Survey of Medical Image Compression Techniques and Comparative Analysis

Survey of Medical Image Compression Techniques and Comparative Analysis

P. Geetha (Anna University Chennai, India)
Copyright: © 2017 |Pages: 34
DOI: 10.4018/978-1-5225-0571-6.ch048
OnDemand PDF Download:
$30.00
List Price: $37.50

Abstract

Today digital imaging is widely used in every application around us like Internet, High Definition TeleVision (HDTV), satellite communications, fax transmission, and digital storage of movies and more, because it provide superior resolution and quality. Recently, medical imaging has begun to take advantage of digital technology, opening the way for advanced medical imaging and teleradiology. However, medical imaging requires storing, communicating and manipulating large amounts of digital data. Applying image compression reduces the storage requirements, network traffic, and therefore improves efficiency. This chapter provides the need for medical image compression; different approaches to image compression, emerging wavelet based lossy-lossless compression techniques, how the existing recent compression techniques work and also comparison of results. After completing this chapter, the reader should have an idea of how to increase the compression ratio and at the same time maintain the PSNR level compared to the existing techniques, desirable features of standard compression techniques such as embededness and progressive transmission, how these are very useful and much needed in the interactive teleradiology, telemedicine and telebrowsing applications.
Chapter Preview
Top

Introduction

Medical images are widely used in disease diagnosis. Currently, the following modalities such as 1) Computerized Tomography (CT); 2) Magnetic Resonance Imaging (MRI); 3) Positron Emission Tomography (PET) and 4) X radiographs, etc are used to produce images in digital form. Those modalities provide flexible means for viewing anatomical cross sections and physiological states. The improvement of diagnosis and the development of interventional procedures have been facilitated by digital enhanced displays and immediate reviewing. However, medical images have large storage requirements. Medical diagnostic digital data produced by hospitals have increased exponentially. In an average-sized hospital, many terabytes of digital data are generated each year, almost all of which have to be kept and archived, which require a large amount of memory storage. Transmitting such an image over a network could take minutes to transfer; because it may be slow for interactive teleradiology, telemedicine and telebrowsing applications. Therefore there is a need to reduce the storage and the transmission requirements with the help of image compression techniques. So, Image compression plays a critical role in telematics applications and especially in telemedicine and teleradiology. The two basic types of compression techniques are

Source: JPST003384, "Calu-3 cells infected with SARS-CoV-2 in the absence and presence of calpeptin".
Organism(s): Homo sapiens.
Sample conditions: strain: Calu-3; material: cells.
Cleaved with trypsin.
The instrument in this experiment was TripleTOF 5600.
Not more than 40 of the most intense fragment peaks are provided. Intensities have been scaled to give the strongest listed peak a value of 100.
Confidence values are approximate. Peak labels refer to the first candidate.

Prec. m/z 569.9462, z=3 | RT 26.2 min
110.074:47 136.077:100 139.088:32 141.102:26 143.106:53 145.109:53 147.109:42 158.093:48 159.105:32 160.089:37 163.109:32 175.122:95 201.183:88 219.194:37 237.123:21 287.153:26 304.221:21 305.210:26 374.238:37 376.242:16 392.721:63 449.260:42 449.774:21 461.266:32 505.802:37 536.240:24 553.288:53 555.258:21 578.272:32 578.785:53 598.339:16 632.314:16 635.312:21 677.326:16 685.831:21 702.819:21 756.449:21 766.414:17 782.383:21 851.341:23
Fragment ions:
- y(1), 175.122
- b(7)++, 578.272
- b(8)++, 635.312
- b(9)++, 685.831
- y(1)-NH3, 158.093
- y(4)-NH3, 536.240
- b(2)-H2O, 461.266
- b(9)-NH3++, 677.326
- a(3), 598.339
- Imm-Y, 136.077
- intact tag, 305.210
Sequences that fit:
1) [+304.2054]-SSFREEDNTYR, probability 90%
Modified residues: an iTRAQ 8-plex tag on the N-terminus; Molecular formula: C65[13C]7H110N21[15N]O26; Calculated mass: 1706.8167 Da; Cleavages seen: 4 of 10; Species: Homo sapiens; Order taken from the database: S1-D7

• 1.

    Lossless Compression

  • 2.

    Lossy Compression

The lossless compression technique allows for perfect reconstruction of the original image and yields a modest compression rate of at most two. The lossy compression technique yields higher compression rates, but the resulting image is only approximately similar to the original image where the quality of the image is measured in terms of Peak Signal to Noise Ratio (PSNR). Several lossless and lossy compression techniques with different compression rates have been developed.

Measuring Compression Effectiveness

The effectiveness of compression schemes can be described using a relative measure, Compression Ratio (CR) or by describing an absolute measure, the Bit Rate of an image, PSNR, and complexity. The bit rate is the average number of bits required to encode a pixel and is computed from the total number of bits encoded divided by the number of pixels. Such a value is useful when comparing different schemes applied to one image, or multiple images with the same bit depth. Accordingly, a relative measure, the compression ratios are computed from comparing the number of bits in the uncompressed image to the number of bits in the encoded image.

Compression ratio = (1) Bit rate = (bits per pixel) (2)

The other parameter used for comparison is peak signal to noise ratio and it is defined as follows:

(3)

Where

Mean Square Error (4)

The number of arithmetic operations required to perform both encoding and decoding process measures the complexity of an image compression algorithm. This is an important parameter for applications involving online image compression and decompression where speed is crucial.

Traditional and state of the art Lossless/Lossy to lossless coding are given in next section. Main focus of this chapter gives comparison of various coding techniques, problems and issues in standard image compression techniques and also solutions to the problem. Future direction and conclusions are given in the last section.

Top

Background

This section attempts to discuss and evaluate the performance of traditional and state of the art Lossless/Lossy to Lossless compression techniques as applied to medical images. Emphasis is placed on those techniques that have been adopted or proposed as international standards. Lossless image coding is important in medical applications where no information loss is allowed during compression. All the approaches for lossless/near lossless coding of images can be classified into four main categories, and they are listed as

Complete Chapter List

Search this Book:
Reset